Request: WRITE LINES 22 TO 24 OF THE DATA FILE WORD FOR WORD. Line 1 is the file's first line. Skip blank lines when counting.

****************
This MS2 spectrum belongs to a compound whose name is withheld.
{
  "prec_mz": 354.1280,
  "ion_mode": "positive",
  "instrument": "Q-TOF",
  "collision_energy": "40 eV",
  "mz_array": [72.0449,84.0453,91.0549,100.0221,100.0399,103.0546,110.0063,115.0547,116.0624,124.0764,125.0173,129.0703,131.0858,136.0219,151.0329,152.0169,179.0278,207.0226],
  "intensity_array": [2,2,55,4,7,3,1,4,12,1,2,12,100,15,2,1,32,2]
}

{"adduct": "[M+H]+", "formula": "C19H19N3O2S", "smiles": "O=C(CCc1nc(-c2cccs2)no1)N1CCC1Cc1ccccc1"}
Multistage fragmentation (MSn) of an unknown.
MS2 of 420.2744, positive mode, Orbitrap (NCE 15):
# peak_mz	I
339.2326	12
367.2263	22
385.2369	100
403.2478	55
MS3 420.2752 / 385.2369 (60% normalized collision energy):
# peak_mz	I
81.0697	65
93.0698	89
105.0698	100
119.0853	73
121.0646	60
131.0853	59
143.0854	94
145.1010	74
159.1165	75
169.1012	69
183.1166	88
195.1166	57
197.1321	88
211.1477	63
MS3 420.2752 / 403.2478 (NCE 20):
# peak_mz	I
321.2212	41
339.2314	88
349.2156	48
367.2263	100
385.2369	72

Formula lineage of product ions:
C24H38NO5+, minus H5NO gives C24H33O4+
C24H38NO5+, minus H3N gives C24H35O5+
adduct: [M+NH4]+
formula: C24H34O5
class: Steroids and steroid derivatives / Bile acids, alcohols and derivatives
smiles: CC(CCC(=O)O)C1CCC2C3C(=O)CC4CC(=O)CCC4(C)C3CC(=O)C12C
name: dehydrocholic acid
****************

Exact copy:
105.0698	100
119.0853	73
121.0646	60